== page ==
How we decide which clients hop onboard

The great American poets, the Spice Girls once said, "If you wanna be my lover, you gotta get with my friends." Pushing all romantic undertones aside, one thing I have really come to believe as a creative professional is that the best clients are kindred spirits. Vision, passion, and mutual respect need to align.

Clients are a relationship, not a paycheck

This is one of the biggest revelations I have had throughout my creative career. I have worked for agencies where money was literally the only barrier to entry for onboarding a client. If they had the cash, the work would be taken on. I get it. They need to keep the lights on and people employed. But, that is a huge reason why Sharpe Creative has no motivation to be a full-service agency. Sharpe Creative is mainly motivated by fulfillment.

I am much more excited to take on a client with a scrappy budget who is hungry to succeed, is brave, ready to take healthy risks, and wants to make some noise in their market than a client who is a scoop of vanilla ice cream with deep pockets.

To niche or not to niche, that is the question

If Sharpe Creative's sole motivator was cash flow, industry-niching would probably be the way to go. We have had stints of work in an industry where we complete work for a client and then their peers contact us to help them too. If I leaned into that and used the traction and maybe rebranded to be a "Branding and Web Design Company for Industry X," I could probably greatly increase revenue. But, I know I would also become extremely bored as a result.

The feeling that every client is new and fresh is what drives Sharpe Creative and keeps us on our toes to always be delivering the best solutions we can. I think the temptation to coast and succumb to the easy, unfulfilling money is too great (at least for me) for niching to an industry.

Industry Shmindustry

Some creatives are industry snobs. They only want to work on the "cool and sexy" stuff. Beer labels, fashion, entertainment, etc. I have done that stuff and it can be exciting. You always want to work on things that align to your interests. But, I have also seen that there can be nightmare clients within "cool subject matter" and amazing clients in "less exciting" subject matter. The biggest thing for me is how brave is the client? Whether they are a trendy new brewery or a financial institution, I crave clients who are brave enough to actually stand up and stand out in their industry.

What makes for an ideal client?

There are lots of motivations and reasons to accept or turn down clients. Those reasons are personal and something that every service provider (especially creatives) develops over time. Here is a list of what Sharpe Creative feels makes for the best clients.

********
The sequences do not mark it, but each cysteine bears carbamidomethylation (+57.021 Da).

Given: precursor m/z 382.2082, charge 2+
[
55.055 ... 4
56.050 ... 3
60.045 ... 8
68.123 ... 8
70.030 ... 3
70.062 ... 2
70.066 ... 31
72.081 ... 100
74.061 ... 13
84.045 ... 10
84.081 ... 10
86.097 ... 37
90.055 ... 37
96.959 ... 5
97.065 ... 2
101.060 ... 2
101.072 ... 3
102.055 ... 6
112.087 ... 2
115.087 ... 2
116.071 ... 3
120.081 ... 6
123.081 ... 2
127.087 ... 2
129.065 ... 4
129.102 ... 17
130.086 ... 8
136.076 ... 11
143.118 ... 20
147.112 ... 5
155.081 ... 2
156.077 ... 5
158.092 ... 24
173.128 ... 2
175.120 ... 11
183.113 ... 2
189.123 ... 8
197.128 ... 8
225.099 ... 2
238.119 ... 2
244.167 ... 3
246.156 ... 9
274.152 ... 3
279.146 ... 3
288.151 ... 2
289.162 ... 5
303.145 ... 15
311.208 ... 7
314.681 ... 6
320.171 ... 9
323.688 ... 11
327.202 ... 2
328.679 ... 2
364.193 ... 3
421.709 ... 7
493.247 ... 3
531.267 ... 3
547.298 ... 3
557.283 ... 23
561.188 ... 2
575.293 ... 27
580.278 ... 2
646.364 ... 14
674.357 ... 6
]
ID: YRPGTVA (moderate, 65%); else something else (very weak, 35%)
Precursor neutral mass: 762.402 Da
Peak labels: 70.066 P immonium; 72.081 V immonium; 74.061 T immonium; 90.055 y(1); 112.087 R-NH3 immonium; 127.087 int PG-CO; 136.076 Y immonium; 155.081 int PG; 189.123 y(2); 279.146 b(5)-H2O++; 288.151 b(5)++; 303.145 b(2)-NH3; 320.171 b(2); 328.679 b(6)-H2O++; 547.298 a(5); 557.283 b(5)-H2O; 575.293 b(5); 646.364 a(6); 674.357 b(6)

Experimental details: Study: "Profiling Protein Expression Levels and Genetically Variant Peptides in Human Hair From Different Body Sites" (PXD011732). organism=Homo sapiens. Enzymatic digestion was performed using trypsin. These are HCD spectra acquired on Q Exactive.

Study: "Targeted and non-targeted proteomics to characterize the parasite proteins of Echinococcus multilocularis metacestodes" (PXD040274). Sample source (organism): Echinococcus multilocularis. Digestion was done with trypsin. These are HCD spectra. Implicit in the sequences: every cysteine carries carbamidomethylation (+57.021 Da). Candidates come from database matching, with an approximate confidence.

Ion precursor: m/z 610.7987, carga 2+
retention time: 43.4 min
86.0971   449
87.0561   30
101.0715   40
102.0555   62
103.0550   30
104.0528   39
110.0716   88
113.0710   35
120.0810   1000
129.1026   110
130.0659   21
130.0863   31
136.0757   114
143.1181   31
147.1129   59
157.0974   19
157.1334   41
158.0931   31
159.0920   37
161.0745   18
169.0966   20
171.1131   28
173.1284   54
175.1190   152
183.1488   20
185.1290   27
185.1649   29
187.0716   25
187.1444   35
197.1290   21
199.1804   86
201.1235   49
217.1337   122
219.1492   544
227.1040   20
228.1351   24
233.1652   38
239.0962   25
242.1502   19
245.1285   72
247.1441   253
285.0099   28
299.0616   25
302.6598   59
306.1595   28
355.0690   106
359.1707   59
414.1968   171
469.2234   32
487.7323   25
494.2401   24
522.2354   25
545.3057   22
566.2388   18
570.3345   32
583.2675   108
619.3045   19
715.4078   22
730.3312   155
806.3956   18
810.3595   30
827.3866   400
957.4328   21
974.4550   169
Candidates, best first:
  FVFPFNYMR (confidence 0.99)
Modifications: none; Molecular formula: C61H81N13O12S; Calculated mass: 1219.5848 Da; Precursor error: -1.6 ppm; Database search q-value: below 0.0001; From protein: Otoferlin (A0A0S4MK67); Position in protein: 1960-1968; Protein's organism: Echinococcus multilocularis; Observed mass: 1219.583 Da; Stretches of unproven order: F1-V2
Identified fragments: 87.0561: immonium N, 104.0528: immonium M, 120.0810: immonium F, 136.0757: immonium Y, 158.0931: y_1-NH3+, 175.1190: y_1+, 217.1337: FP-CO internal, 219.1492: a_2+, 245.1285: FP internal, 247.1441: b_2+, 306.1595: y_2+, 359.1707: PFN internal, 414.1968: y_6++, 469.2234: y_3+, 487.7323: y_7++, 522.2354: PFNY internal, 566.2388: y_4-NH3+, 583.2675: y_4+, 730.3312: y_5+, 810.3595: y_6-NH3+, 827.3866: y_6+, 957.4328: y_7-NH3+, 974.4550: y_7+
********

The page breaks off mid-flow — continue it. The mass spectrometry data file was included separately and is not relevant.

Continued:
• Passionate - There is nothing worse than being far more excited and invested in furthering a client's brand/business than they are.
  • Mutual Trust & Respect - We look for clients who trust our experience and lean on it while we respect and honor their goals and needs.
  • Realistic - Rome wasn't built in a day for a dollar and neither are brands and websites.
  • Engaged - If clients work with us, we need insight into their business. They supply us with great details, background information, effort, insight, etc. and we can turn it into something powerful.
  • Brave - The best clients do not want to blend in. They want to do, say and look like what their competitors are afraid to.
  • Open-Minded - As a business owner, you are likely not your target customer. We create with the market and your customer in mind versus an owner's "favorite color." That might mean breaking or bending your comfort zone in service of your audience.
  • Invested & Reliable - We will hold up our end of the deadlines and communicate if things get complicated. But, if we allow two weeks in our timeline for a client to make a decision or provide info, and it takes two months, the timeline goes out the window. We love clients who are ready to dig in and focus together.
  • Collaborators not Controllers - You don't tell your urologist how to best pulverize your kidney stones (The Office reference) or tell a mechanic how to fix your brakes. We will rely on you for a lot of insight and high level, visionary insight, but we need to be allowed to do the craft we have spent years practicing.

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